Bollocks!

The English have given the world many great things: the Magna Carta, Shakespeare, and the miniskirt, to name just a few. But lately they've hit a dry spell, with Boy George, the Spice Girls, and Prince Charles, among other unfortunate contributions. Undercutting solid math teaching is Britannia's latest addition to this lackluster list: an ill-considered effort by some academics to remake "maths" instruction. For example, Paul Ernest, a professor of education at Essex University, says that math is not "neutral and value-free" but "human made, therefore culturally influenced." He continues: "We need to think of different ways of contextualizing maths to take multi-culturalism, racism, and sexism into account." And Andrew Hodges, who teaches math at Wadham College, Oxford, thinks that once the subject moves from the straightforward stuff into more complicated and abstract problems, it should no longer be compulsory. Perhaps learning, say, words over three syllables shouldn't be compulsory, either? One hopes this British innovation stays on its own side of the pond.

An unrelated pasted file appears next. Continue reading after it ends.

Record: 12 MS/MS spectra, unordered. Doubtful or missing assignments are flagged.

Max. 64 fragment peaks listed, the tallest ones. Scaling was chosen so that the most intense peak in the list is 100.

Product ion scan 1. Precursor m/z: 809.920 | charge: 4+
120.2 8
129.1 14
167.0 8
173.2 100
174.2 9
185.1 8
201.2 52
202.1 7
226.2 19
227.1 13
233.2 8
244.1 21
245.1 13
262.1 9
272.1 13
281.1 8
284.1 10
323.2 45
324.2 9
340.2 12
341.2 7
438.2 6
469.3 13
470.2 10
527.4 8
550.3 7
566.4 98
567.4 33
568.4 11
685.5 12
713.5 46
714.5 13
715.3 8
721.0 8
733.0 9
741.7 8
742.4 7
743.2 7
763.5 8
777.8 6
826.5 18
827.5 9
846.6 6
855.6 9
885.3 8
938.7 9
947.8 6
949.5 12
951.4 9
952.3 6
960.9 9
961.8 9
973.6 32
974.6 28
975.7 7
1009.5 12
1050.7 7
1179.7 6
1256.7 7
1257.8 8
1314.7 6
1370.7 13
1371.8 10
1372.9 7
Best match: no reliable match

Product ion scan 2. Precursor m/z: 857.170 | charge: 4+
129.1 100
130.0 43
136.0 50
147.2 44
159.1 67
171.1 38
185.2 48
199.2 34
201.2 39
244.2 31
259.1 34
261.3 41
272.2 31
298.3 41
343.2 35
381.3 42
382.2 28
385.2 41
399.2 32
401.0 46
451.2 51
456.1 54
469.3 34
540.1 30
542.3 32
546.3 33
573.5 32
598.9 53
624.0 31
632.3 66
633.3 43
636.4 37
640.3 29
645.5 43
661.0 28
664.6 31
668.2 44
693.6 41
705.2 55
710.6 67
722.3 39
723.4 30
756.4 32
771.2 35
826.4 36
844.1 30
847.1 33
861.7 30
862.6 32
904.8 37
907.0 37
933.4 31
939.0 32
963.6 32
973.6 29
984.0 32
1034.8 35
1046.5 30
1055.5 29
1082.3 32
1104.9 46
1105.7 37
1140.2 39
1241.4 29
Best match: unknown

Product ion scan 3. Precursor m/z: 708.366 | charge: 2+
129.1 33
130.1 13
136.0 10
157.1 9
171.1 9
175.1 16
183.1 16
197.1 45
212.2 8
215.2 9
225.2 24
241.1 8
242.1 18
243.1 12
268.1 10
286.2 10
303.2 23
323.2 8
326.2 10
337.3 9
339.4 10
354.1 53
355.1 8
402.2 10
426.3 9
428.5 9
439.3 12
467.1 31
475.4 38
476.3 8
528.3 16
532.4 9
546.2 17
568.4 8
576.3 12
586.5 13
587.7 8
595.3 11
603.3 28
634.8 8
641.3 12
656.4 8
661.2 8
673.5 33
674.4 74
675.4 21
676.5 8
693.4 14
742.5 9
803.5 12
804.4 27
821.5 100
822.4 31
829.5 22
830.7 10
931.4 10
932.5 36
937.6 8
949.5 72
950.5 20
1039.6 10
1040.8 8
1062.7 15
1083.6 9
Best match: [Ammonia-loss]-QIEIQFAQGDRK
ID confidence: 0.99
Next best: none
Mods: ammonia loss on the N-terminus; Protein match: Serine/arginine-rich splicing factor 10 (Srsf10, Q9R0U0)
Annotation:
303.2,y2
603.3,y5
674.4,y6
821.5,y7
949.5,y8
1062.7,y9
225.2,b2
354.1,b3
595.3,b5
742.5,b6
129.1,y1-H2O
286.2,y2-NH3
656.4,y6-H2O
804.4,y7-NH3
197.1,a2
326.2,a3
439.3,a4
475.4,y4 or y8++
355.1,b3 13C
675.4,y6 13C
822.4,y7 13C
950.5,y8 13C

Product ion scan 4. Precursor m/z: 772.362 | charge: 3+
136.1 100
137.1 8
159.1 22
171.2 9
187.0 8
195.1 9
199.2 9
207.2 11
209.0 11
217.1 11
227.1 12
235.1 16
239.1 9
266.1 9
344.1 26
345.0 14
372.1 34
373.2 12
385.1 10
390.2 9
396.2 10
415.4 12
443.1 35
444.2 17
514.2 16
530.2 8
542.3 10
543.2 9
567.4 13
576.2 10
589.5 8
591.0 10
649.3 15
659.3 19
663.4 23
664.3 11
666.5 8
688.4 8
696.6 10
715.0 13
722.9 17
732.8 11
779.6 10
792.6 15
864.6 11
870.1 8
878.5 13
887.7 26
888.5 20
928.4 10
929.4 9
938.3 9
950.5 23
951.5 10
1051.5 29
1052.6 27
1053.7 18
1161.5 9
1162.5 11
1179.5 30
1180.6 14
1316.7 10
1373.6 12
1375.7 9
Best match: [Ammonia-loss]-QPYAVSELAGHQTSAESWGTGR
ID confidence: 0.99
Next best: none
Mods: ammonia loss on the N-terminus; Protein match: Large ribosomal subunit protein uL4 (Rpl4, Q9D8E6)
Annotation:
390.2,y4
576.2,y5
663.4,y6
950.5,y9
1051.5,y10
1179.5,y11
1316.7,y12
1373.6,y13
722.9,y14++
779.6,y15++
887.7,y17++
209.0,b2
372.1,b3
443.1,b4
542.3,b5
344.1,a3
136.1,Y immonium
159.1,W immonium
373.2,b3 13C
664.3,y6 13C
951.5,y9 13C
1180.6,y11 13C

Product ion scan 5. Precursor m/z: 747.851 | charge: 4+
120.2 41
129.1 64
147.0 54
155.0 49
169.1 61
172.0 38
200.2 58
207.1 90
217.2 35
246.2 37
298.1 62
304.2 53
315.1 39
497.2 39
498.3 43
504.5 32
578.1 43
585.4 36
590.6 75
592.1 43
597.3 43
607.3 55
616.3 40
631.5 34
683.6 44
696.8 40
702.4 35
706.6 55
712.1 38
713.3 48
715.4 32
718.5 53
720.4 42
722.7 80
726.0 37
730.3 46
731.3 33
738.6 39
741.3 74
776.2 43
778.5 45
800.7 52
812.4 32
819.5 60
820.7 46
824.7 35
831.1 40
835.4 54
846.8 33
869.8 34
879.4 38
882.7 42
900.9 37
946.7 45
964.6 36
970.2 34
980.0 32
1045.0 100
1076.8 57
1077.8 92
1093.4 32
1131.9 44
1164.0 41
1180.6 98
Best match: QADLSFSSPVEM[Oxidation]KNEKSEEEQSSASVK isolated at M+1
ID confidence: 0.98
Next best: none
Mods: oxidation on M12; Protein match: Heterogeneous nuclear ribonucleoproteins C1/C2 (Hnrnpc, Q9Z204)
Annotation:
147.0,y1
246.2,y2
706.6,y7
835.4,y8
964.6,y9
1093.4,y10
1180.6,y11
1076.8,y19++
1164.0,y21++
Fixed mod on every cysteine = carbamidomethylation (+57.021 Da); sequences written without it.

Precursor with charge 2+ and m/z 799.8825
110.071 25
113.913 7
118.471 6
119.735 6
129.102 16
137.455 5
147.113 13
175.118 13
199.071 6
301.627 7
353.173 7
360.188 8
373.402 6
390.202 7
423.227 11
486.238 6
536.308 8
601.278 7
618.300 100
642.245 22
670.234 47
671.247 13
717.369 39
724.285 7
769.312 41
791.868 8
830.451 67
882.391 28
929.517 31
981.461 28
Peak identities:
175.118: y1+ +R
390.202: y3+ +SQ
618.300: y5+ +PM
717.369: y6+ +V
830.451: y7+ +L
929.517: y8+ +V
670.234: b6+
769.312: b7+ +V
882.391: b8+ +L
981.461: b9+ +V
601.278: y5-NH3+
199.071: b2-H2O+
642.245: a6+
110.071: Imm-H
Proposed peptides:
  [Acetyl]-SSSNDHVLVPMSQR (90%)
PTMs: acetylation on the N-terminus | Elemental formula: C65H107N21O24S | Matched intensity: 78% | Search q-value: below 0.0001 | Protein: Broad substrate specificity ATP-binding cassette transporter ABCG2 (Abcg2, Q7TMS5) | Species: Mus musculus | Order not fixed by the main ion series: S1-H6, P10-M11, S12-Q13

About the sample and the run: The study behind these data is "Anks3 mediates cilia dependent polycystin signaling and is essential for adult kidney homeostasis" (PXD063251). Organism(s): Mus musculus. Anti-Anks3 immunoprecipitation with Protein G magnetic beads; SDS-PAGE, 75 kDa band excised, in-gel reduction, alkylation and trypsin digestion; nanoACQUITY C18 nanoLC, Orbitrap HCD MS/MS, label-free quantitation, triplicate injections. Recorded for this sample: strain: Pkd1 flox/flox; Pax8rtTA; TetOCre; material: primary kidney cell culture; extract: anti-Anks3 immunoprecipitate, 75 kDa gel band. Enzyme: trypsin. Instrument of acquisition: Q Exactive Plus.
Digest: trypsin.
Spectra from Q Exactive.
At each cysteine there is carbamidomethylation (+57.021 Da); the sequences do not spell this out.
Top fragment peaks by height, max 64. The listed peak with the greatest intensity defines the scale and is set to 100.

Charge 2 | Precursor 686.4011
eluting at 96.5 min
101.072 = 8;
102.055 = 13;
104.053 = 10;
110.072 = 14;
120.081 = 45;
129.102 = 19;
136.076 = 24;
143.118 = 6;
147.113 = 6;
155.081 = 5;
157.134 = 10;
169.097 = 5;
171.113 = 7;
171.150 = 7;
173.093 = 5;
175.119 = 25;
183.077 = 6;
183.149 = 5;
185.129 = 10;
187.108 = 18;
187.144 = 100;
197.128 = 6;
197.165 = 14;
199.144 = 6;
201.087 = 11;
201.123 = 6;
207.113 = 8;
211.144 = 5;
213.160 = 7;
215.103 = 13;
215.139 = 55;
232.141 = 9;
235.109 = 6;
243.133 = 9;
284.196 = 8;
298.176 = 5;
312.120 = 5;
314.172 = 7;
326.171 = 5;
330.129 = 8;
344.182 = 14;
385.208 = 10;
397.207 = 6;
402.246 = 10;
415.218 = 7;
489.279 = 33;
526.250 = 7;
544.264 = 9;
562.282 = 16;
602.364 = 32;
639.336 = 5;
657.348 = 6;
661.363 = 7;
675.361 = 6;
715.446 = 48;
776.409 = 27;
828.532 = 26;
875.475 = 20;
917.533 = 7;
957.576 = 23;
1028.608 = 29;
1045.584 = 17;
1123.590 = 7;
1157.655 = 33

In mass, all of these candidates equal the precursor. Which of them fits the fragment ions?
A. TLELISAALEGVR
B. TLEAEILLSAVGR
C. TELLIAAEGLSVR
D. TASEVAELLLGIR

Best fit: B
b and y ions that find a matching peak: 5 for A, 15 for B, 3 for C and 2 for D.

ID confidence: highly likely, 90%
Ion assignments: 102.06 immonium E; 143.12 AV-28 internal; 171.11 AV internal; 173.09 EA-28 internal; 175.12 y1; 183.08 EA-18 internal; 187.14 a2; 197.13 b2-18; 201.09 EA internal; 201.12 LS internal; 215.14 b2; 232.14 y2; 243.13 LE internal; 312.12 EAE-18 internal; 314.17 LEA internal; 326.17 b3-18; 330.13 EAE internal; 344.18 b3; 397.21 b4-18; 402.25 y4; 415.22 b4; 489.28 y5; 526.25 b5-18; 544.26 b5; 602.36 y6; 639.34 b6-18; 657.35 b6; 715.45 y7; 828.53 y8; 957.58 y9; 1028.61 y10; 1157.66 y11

"Who needs maths?" by John Crace, The Guardian, November 13, 2007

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